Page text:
For decades, the transistor has been the building block of electronic devices, from computers to smartphones.
It has seen little change, but a team of researchers at IBM has given the transistor a major makeover, and it may enable the company to build computers that function more like the way the human brain works.
If it pans out, IBM could use the technology to build chips that are highly efficient and use much less electrical power. That could lead to a revolution in mobile devices, which today are bound by short battery lives and electrical inefficiency. The whole process is not unlike the charged electrical fluids sloshing around in our brains. If the brain can do it, an artificially crafted material might be able to do it too.
The new technology is based on materials called “correlated electron oxides,” which can be combined with an ionic liquid, or a mixture where half of the molecules carry a positive charge and half are negative. When you apply a tiny ionic voltage to the liquid, the charged particles move to opposite sides of the surface of the oxide material. The charge leaves the oxide and goes into the liquid, changing its conductive state from an insulator to a metal, or from something that does not conduct electricity to something that does.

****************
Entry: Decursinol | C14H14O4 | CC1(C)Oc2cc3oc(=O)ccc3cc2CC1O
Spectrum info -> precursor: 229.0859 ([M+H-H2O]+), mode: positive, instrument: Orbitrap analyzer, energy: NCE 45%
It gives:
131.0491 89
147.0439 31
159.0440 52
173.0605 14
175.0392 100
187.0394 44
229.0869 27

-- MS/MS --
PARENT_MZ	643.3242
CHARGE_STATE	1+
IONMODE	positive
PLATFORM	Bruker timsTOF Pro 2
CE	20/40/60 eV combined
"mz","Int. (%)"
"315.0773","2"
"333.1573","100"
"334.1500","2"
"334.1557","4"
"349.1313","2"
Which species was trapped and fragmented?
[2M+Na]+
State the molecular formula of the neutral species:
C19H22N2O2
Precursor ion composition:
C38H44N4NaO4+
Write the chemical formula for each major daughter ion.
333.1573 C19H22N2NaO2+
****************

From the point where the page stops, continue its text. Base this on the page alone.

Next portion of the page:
And it maintains its electrical state until another charge is applied. That part of the research is new and is particularly encouraging. IBM believes it can create non-volatile memory, or chips that save data whether electricity is on or off. It can also make logic chips that would use less power than today’s silicon-based semiconductor chips, which are the brains of everything electronic.